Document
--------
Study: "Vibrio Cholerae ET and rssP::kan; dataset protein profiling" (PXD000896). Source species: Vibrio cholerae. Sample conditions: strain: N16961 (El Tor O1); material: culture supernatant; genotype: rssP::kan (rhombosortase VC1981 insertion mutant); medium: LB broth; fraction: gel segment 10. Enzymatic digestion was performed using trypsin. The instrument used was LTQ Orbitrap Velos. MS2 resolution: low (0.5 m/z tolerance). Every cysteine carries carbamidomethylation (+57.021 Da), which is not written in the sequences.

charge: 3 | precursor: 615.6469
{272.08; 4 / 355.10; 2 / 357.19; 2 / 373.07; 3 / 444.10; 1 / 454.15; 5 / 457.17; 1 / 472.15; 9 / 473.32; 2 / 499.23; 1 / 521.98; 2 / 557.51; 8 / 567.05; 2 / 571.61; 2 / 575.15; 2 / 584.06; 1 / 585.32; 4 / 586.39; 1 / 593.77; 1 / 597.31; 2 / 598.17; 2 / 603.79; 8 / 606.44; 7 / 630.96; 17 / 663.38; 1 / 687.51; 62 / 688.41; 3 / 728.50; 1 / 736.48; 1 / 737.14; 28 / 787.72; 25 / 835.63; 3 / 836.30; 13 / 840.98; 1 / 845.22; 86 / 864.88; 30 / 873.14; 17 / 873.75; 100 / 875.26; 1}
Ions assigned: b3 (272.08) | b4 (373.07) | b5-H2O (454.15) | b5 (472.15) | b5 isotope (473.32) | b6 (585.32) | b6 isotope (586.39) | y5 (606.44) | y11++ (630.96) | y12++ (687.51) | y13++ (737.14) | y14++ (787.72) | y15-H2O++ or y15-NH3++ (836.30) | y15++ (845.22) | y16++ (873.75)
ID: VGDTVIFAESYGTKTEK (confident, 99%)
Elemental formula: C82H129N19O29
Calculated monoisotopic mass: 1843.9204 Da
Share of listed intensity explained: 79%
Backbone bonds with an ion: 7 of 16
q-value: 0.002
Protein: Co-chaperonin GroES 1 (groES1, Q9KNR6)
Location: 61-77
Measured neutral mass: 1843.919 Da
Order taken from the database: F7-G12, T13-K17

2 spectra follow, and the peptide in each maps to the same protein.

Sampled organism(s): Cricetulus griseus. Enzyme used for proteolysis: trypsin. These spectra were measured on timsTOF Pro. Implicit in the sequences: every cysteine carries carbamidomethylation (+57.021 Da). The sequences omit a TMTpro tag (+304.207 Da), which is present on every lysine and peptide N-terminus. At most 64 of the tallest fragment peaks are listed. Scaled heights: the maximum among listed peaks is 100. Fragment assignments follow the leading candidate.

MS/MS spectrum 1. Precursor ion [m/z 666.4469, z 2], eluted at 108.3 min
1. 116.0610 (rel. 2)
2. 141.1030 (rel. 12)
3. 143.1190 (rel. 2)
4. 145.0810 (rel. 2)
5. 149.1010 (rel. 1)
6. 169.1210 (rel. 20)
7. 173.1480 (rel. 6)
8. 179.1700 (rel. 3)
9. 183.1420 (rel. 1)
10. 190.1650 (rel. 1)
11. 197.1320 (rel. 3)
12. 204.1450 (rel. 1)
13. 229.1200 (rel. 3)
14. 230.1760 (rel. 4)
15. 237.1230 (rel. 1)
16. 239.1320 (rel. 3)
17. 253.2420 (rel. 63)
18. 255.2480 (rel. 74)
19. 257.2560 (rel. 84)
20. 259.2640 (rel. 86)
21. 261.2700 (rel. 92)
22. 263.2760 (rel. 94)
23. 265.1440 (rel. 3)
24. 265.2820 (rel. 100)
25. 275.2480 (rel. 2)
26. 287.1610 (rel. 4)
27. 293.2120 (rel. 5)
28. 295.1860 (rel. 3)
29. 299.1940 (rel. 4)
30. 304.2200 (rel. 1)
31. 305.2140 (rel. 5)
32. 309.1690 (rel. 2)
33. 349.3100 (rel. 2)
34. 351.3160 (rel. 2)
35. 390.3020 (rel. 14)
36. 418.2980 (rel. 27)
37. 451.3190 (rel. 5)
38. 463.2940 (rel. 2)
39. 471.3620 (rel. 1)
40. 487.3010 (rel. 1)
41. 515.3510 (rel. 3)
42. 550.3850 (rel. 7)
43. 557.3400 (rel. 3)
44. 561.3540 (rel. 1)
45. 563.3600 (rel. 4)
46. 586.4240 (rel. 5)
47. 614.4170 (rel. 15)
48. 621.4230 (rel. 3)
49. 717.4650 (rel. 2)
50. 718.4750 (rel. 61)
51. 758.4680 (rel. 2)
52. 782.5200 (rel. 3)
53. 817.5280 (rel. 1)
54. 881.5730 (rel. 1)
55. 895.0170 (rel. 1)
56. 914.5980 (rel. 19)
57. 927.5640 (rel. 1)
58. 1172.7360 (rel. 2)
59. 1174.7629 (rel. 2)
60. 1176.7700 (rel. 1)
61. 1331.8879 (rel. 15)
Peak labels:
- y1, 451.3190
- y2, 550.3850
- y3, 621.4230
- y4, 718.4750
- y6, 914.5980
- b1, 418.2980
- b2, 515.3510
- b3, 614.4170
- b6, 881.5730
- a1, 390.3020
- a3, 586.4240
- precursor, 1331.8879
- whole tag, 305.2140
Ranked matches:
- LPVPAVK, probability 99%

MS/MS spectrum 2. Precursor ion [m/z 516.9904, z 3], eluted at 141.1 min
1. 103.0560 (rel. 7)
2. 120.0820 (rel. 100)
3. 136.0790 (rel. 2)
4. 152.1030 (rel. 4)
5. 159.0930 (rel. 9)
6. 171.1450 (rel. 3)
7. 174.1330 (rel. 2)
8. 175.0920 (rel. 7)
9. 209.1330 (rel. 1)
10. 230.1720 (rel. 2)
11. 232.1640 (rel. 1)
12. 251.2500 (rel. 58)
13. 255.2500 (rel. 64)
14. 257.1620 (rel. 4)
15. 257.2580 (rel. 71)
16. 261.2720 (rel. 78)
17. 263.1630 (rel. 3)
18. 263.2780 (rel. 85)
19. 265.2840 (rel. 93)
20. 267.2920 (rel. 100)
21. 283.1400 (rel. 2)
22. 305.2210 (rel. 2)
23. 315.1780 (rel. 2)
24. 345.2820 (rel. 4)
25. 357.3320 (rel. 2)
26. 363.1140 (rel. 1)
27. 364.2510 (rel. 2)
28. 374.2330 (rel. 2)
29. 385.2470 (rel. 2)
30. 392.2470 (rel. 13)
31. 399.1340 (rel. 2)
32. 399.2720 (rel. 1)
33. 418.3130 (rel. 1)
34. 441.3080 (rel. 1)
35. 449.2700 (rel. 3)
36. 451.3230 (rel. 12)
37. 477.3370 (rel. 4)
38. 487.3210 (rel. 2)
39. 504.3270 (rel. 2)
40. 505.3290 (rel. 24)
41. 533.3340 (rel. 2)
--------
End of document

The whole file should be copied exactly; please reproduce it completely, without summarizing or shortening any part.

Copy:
Study: "Vibrio Cholerae ET and rssP::kan; dataset protein profiling" (PXD000896). Source species: Vibrio cholerae. Sample conditions: strain: N16961 (El Tor O1); material: culture supernatant; genotype: rssP::kan (rhombosortase VC1981 insertion mutant); medium: LB broth; fraction: gel segment 10. Enzymatic digestion was performed using trypsin. The instrument used was LTQ Orbitrap Velos. MS2 resolution: low (0.5 m/z tolerance). Every cysteine carries carbamidomethylation (+57.021 Da), which is not written in the sequences.

charge: 3 | precursor: 615.6469
{272.08; 4 / 355.10; 2 / 357.19; 2 / 373.07; 3 / 444.10; 1 / 454.15; 5 / 457.17; 1 / 472.15; 9 / 473.32; 2 / 499.23; 1 / 521.98; 2 / 557.51; 8 / 567.05; 2 / 571.61; 2 / 575.15; 2 / 584.06; 1 / 585.32; 4 / 586.39; 1 / 593.77; 1 / 597.31; 2 / 598.17; 2 / 603.79; 8 / 606.44; 7 / 630.96; 17 / 663.38; 1 / 687.51; 62 / 688.41; 3 / 728.50; 1 / 736.48; 1 / 737.14; 28 / 787.72; 25 / 835.63; 3 / 836.30; 13 / 840.98; 1 / 845.22; 86 / 864.88; 30 / 873.14; 17 / 873.75; 100 / 875.26; 1}
Ions assigned: b3 (272.08) | b4 (373.07) | b5-H2O (454.15) | b5 (472.15) | b5 isotope (473.32) | b6 (585.32) | b6 isotope (586.39) | y5 (606.44) | y11++ (630.96) | y12++ (687.51) | y13++ (737.14) | y14++ (787.72) | y15-H2O++ or y15-NH3++ (836.30) | y15++ (845.22) | y16++ (873.75)
ID: VGDTVIFAESYGTKTEK (confident, 99%)
Elemental formula: C82H129N19O29
Calculated monoisotopic mass: 1843.9204 Da
Share of listed intensity explained: 79%
Backbone bonds with an ion: 7 of 16
q-value: 0.002
Protein: Co-chaperonin GroES 1 (groES1, Q9KNR6)
Location: 61-77
Measured neutral mass: 1843.919 Da
Order taken from the database: F7-G12, T13-K17

2 spectra follow, and the peptide in each maps to the same protein.

Sampled organism(s): Cricetulus griseus. Enzyme used for proteolysis: trypsin. These spectra were measured on timsTOF Pro. Implicit in the sequences: every cysteine carries carbamidomethylation (+57.021 Da). The sequences omit a TMTpro tag (+304.207 Da), which is present on every lysine and peptide N-terminus. At most 64 of the tallest fragment peaks are listed. Scaled heights: the maximum among listed peaks is 100. Fragment assignments follow the leading candidate.

MS/MS spectrum 1. Precursor ion [m/z 666.4469, z 2], eluted at 108.3 min
1. 116.0610 (rel. 2)
2. 141.1030 (rel. 12)
3. 143.1190 (rel. 2)
4. 145.0810 (rel. 2)
5. 149.1010 (rel. 1)
6. 169.1210 (rel. 20)
7. 173.1480 (rel. 6)
8. 179.1700 (rel. 3)
9. 183.1420 (rel. 1)
10. 190.1650 (rel. 1)
11. 197.1320 (rel. 3)
12. 204.1450 (rel. 1)
13. 229.1200 (rel. 3)
14. 230.1760 (rel. 4)
15. 237.1230 (rel. 1)
16. 239.1320 (rel. 3)
17. 253.2420 (rel. 63)
18. 255.2480 (rel. 74)
19. 257.2560 (rel. 84)
20. 259.2640 (rel. 86)
21. 261.2700 (rel. 92)
22. 263.2760 (rel. 94)
23. 265.1440 (rel. 3)
24. 265.2820 (rel. 100)
25. 275.2480 (rel. 2)
26. 287.1610 (rel. 4)
27. 293.2120 (rel. 5)
28. 295.1860 (rel. 3)
29. 299.1940 (rel. 4)
30. 304.2200 (rel. 1)
31. 305.2140 (rel. 5)
32. 309.1690 (rel. 2)
33. 349.3100 (rel. 2)
34. 351.3160 (rel. 2)
35. 390.3020 (rel. 14)
36. 418.2980 (rel. 27)
37. 451.3190 (rel. 5)
38. 463.2940 (rel. 2)
39. 471.3620 (rel. 1)
40. 487.3010 (rel. 1)
41. 515.3510 (rel. 3)
42. 550.3850 (rel. 7)
43. 557.3400 (rel. 3)
44. 561.3540 (rel. 1)
45. 563.3600 (rel. 4)
46. 586.4240 (rel. 5)
47. 614.4170 (rel. 15)
48. 621.4230 (rel. 3)
49. 717.4650 (rel. 2)
50. 718.4750 (rel. 61)
51. 758.4680 (rel. 2)
52. 782.5200 (rel. 3)
53. 817.5280 (rel. 1)
54. 881.5730 (rel. 1)
55. 895.0170 (rel. 1)
56. 914.5980 (rel. 19)
57. 927.5640 (rel. 1)
58. 1172.7360 (rel. 2)
59. 1174.7629 (rel. 2)
60. 1176.7700 (rel. 1)
61. 1331.8879 (rel. 15)
Peak labels:
- y1, 451.3190
- y2, 550.3850
- y3, 621.4230
- y4, 718.4750
- y6, 914.5980
- b1, 418.2980
- b2, 515.3510
- b3, 614.4170
- b6, 881.5730
- a1, 390.3020
- a3, 586.4240
- precursor, 1331.8879
- whole tag, 305.2140
Ranked matches:
- LPVPAVK, probability 99%

MS/MS spectrum 2. Precursor ion [m/z 516.9904, z 3], eluted at 141.1 min
1. 103.0560 (rel. 7)
2. 120.0820 (rel. 100)
3. 136.0790 (rel. 2)
4. 152.1030 (rel. 4)
5. 159.0930 (rel. 9)
6. 171.1450 (rel. 3)
7. 174.1330 (rel. 2)
8. 175.0920 (rel. 7)
9. 209.1330 (rel. 1)
10. 230.1720 (rel. 2)
11. 232.1640 (rel. 1)
12. 251.2500 (rel. 58)
13. 255.2500 (rel. 64)
14. 257.1620 (rel. 4)
15. 257.2580 (rel. 71)
16. 261.2720 (rel. 78)
17. 263.1630 (rel. 3)
18. 263.2780 (rel. 85)
19. 265.2840 (rel. 93)
20. 267.2920 (rel. 100)
21. 283.1400 (rel. 2)
22. 305.2210 (rel. 2)
23. 315.1780 (rel. 2)
24. 345.2820 (rel. 4)
25. 357.3320 (rel. 2)
26. 363.1140 (rel. 1)
27. 364.2510 (rel. 2)
28. 374.2330 (rel. 2)
29. 385.2470 (rel. 2)
30. 392.2470 (rel. 13)
31. 399.1340 (rel. 2)
32. 399.2720 (rel. 1)
33. 418.3130 (rel. 1)
34. 441.3080 (rel. 1)
35. 449.2700 (rel. 3)
36. 451.3230 (rel. 12)
37. 477.3370 (rel. 4)
38. 487.3210 (rel. 2)
39. 504.3270 (rel. 2)
40. 505.3290 (rel. 24)
41. 533.3340 (rel. 2)